Before exploring some of the fun facts about adjectives, let’s define them. Adjectives describe nouns, and we use them to add information and engage the reader. We use them to inform and engage the reader. Compare these two sentences:
This article is about adjectives.
This exciting, educational, and informative article is filled with fun, fascinating, and interesting facts about adjectives.
Let’s explore some of these fun, fascinating, and interesting facts.
Not All Adjectives Describe
Hard to believe, but some adjectives do not describe. Think of these adjectives as essential words. Descriptive adjectives add meaning, but take them out and the essential meaning is not lost. What remains is clear but not descriptive.
The same cannot be said for essential adjectives.
The articles (a, an, the) are essential adjectives and they change what a sentence means. “Hand me a book” is not the same as “Hand me the book.” And unfortunately for English language learners, “Hand me book,” is incorrect.
Indefinite articles—any, many, few, several—are another adjective class. Specific numbers, such as twelve or twenty-seven, are numerical adjectives.
We use interrogative adjectives (which, what, whose) to ask questions, and possessive adjectives (my, yours, his, their) indicate who owns or has something.
Adjectives Are Busy Bees
Adjectives convey a lot of information. We use them to state opinions, provide factual information, give opinions, add details, or give context to a situation. Use them to change the meaning of a sentence.
Adjectives can make comparisons (comparative) or indicate when something is superior (the sunniest day of the year).
Finally, adjectives can express negativity if used in the correct context. Add a negative adjective, and here’s what happens:
- My favorite candy bar is a Baby Ruth.
- My least favorite candy bar is a Baby Ruth.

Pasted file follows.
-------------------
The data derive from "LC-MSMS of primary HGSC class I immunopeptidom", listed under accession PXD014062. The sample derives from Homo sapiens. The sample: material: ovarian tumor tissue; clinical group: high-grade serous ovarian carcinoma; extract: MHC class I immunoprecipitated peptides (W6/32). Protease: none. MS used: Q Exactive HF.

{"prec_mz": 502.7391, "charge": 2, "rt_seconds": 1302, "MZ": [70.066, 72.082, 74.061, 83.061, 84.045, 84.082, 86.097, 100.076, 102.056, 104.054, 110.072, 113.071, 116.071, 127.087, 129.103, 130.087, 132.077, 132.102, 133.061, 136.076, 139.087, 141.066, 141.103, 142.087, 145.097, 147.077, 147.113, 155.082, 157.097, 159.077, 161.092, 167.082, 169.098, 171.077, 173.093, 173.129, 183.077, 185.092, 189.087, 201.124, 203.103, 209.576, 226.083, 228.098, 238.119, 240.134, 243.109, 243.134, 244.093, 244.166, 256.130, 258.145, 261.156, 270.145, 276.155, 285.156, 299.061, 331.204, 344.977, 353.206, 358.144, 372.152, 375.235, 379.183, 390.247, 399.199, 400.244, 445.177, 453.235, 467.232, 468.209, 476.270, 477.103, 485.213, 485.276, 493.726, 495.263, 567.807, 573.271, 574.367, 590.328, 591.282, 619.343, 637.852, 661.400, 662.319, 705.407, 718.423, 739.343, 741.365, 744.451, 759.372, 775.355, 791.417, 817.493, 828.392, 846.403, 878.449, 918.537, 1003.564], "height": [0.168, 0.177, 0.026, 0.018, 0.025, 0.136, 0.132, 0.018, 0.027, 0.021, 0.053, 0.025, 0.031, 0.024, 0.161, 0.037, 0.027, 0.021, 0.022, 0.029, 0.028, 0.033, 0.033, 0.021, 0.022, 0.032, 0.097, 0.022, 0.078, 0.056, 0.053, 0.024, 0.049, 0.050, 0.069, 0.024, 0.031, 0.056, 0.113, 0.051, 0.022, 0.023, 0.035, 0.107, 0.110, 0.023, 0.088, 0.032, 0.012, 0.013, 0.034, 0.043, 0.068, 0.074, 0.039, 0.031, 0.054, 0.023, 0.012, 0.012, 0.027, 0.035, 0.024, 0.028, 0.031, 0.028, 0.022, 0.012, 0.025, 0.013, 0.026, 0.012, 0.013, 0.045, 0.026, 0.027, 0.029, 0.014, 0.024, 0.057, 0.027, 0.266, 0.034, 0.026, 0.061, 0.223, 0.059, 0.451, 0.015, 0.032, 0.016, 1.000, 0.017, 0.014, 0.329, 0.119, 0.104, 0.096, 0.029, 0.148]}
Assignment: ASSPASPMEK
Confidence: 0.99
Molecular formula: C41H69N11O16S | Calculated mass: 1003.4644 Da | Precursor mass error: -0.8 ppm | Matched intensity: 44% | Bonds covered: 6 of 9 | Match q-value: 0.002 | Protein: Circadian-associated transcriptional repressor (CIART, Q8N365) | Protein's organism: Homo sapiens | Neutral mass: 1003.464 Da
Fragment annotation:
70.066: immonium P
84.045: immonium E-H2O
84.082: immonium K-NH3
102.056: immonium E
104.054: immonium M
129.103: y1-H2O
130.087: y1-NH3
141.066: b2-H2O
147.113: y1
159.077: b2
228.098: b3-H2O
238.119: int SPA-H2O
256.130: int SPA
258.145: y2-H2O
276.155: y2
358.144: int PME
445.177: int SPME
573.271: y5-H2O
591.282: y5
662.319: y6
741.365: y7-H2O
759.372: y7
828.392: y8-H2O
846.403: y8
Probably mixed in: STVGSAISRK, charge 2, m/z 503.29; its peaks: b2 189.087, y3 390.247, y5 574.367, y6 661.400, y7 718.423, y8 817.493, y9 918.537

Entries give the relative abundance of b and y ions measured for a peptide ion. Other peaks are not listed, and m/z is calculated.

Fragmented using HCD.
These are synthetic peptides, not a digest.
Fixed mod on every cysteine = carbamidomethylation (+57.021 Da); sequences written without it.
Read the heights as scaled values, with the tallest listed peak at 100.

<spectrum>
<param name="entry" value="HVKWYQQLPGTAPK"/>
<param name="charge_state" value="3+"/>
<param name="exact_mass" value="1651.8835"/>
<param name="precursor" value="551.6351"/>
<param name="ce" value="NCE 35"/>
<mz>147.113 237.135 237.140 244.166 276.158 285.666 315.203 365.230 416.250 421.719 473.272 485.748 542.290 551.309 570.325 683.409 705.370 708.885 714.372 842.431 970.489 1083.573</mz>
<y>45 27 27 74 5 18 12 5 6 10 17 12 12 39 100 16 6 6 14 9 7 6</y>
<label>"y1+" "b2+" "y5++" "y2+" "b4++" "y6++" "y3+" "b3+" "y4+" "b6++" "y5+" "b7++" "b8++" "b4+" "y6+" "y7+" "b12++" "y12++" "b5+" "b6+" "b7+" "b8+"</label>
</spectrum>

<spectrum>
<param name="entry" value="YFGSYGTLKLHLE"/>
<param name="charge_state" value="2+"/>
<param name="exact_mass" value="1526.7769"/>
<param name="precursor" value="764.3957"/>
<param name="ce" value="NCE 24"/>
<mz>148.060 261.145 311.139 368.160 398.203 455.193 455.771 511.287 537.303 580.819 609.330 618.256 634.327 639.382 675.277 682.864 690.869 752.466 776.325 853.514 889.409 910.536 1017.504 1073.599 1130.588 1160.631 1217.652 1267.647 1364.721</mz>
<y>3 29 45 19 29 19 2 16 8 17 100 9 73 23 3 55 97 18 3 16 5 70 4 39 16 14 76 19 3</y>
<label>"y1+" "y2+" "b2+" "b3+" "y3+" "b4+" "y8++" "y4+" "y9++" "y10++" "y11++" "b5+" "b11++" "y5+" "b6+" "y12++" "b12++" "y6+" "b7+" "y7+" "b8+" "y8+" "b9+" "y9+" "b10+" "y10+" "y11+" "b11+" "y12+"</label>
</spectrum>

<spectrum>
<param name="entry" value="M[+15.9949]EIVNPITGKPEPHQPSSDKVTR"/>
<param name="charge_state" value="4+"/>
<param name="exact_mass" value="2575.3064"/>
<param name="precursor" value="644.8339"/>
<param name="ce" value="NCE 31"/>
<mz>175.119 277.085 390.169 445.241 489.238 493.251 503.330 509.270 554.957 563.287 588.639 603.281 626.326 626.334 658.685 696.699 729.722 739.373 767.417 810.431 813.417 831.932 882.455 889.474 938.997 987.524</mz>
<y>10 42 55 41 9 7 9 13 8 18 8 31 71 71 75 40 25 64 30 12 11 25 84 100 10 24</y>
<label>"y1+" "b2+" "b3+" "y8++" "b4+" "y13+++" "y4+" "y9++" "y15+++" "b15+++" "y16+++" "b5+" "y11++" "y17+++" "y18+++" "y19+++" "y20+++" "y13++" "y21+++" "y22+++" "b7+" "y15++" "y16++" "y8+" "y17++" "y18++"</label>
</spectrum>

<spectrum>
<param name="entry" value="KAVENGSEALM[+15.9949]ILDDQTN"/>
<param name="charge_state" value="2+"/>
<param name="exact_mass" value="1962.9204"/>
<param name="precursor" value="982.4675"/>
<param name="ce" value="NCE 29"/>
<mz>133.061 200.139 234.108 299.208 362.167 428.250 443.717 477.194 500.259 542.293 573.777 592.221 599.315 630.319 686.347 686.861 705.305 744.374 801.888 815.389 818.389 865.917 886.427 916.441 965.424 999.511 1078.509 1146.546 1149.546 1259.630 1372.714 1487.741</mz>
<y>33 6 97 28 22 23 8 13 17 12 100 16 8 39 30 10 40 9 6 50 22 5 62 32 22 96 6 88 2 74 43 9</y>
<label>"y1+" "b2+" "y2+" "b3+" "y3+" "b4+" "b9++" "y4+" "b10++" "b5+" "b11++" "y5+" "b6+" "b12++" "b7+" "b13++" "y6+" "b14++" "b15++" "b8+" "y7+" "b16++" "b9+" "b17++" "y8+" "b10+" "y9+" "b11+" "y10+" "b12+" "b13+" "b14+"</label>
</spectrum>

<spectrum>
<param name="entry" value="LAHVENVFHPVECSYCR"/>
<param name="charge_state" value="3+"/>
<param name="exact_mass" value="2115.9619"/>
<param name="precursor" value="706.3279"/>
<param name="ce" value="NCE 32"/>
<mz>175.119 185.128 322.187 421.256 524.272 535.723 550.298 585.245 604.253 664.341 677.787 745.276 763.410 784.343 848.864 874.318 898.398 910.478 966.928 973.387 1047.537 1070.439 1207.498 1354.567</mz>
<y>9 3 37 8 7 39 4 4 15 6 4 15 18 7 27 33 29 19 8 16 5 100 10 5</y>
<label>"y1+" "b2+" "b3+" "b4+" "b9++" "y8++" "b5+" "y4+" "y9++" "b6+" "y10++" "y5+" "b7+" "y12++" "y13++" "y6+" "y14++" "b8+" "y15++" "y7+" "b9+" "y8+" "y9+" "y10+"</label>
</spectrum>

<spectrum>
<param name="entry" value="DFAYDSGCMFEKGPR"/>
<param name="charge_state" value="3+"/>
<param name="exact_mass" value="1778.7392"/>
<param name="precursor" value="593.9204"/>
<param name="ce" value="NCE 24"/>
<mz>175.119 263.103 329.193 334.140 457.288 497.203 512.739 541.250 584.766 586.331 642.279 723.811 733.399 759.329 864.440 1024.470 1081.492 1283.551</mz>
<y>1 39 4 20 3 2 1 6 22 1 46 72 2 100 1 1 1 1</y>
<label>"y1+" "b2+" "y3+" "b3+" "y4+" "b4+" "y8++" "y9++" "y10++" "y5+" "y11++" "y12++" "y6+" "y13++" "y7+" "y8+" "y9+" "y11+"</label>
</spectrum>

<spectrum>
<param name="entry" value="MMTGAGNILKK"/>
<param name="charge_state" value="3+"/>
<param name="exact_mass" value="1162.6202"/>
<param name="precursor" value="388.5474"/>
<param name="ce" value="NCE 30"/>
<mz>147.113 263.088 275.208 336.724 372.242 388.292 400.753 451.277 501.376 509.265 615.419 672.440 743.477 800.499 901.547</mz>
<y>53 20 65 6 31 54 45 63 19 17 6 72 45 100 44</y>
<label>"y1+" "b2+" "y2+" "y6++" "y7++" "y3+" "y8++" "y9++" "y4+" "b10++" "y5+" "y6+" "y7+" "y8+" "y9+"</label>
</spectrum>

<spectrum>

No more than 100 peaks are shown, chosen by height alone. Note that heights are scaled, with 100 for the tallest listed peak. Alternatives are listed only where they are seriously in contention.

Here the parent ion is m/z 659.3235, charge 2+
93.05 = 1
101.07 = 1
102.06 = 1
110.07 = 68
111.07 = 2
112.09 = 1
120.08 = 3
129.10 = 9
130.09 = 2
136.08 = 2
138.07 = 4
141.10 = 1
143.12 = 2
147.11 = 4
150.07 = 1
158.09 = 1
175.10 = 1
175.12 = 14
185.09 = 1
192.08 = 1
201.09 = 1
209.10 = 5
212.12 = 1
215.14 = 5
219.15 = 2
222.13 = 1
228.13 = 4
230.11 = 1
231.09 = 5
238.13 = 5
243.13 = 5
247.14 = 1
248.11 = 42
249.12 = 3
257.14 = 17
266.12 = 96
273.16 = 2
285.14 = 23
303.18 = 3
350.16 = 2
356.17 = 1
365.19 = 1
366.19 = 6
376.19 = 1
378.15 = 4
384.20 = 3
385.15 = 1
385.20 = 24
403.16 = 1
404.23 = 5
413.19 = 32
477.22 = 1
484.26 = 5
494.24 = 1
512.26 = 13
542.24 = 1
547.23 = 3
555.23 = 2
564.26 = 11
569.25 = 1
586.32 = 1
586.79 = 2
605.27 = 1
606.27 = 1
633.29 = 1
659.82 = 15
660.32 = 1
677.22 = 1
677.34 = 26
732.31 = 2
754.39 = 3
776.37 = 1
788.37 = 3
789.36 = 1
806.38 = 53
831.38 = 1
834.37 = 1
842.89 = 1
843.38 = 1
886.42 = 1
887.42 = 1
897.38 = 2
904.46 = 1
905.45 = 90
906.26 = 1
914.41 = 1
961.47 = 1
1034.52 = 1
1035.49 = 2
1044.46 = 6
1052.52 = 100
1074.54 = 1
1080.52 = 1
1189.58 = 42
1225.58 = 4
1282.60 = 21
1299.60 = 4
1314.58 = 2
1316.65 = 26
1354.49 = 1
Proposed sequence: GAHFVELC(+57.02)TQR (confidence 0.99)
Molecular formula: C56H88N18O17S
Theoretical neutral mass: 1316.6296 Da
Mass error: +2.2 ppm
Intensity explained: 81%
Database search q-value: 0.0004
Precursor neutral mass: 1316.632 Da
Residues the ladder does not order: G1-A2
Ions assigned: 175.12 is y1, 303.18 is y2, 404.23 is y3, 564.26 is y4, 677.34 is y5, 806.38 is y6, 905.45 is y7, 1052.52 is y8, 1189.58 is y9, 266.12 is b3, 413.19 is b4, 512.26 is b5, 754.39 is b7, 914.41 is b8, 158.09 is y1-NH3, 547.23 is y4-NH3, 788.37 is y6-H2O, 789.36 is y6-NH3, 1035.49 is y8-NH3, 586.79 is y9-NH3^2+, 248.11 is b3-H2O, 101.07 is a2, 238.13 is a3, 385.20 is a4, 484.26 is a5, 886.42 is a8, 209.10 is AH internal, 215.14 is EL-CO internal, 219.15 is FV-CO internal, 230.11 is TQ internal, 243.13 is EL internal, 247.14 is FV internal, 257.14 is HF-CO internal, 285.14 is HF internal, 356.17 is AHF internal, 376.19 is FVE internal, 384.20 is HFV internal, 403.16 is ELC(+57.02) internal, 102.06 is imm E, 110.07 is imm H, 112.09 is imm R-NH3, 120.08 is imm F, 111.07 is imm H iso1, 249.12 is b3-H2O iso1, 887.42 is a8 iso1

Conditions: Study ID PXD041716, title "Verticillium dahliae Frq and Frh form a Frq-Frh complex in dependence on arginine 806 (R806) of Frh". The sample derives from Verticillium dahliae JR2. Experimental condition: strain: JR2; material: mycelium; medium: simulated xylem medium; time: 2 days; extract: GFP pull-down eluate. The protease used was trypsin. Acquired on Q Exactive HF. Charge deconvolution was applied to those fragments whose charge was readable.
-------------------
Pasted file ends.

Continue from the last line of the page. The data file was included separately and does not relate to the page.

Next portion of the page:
Adjectives Stay in Line
The order of adjectives in sentences isn’t random. Native English speakers are unaware that adjectives follow a specific order. Through listening at an early age, they intuitively learned the order.
- Determiner–a, an, the, that, some, four
- Condition or physical quality
That is why “an old and gray car” (age + color) sounds correct while “a gray and old car” (color + age) seems off.
Compare ” wireless, cheap radio” (type + opinion) to “a cheap, wireless radio.” (opinion + type).
An American, old, large flag fell to the ground.
A large and old American flag.
A French, flowery, ugly doily lay on the floor.
A silk and flowery French doily lay on the floor.
There is some flexibility to the order of adjectives, but pity the English language learner who must add this to the list of things they have to learn to become fluent speakers.
Adjective Clauses Don’t Need Adjectives
An adjective clause starts with a relative pronoun (who, which, that) or relative adverb (when, where, why). It also contains a subject and a verb. But it cannot stand alone as a sentence:
When I went to the bank,
Is a dependent clause.
An adjective clause can also be inserted in the middle of a sentence, usually between subject and verb:
The lamp that Jill bought yesterday does not work.
So there you have it—an adjective clause without an adjective.
An Adjective can be a Flat Adverb
Adverbs typically end in “-ly”, but there are some exceptions, and those are called flat adverbs.
Take the word fast.
- The fast runner.
- He ran fast.
Quick, slow, wrong, and different are other adjectives that can be flat adverbs.
And don’t listen to the grammarians who insist that one must drive slowly. Point them to this Macmillan Dictionary Blog article about the topic and the overly prescriptive 18th century grammarians who disliked flat adverbs because–well, Latin grammar.
Advice to Take With a Grain of Salt
You will sometimes read advice that claims that a writer should not use too many adjectives. “When in doubt, take it out.” William Zinsser, in his book On Writing Well, states that adjectives and adverbs clutter writing.
However, Mark Liberman did a computational analysis of adjective usage and posted it on The Language Log. In a comparison between various authors, he finds that the difference between writers is not significant. Three sections of William Zinsser’s book have 12.8% adjectives. An analysis of a Mark Twain letter has 14.1% adjectives. Ironically, Liberman analyzed a letter that contains the Twain quote, “When you see an adjective, kill it.”
A writer needs to use adjectives, and stilted prose is rarely due to an overuse of adjectives. Organization, overuse of passive voice, poorly structured sentences, and flowery vocabulary contribute to poor writing, not an excess of adjectives.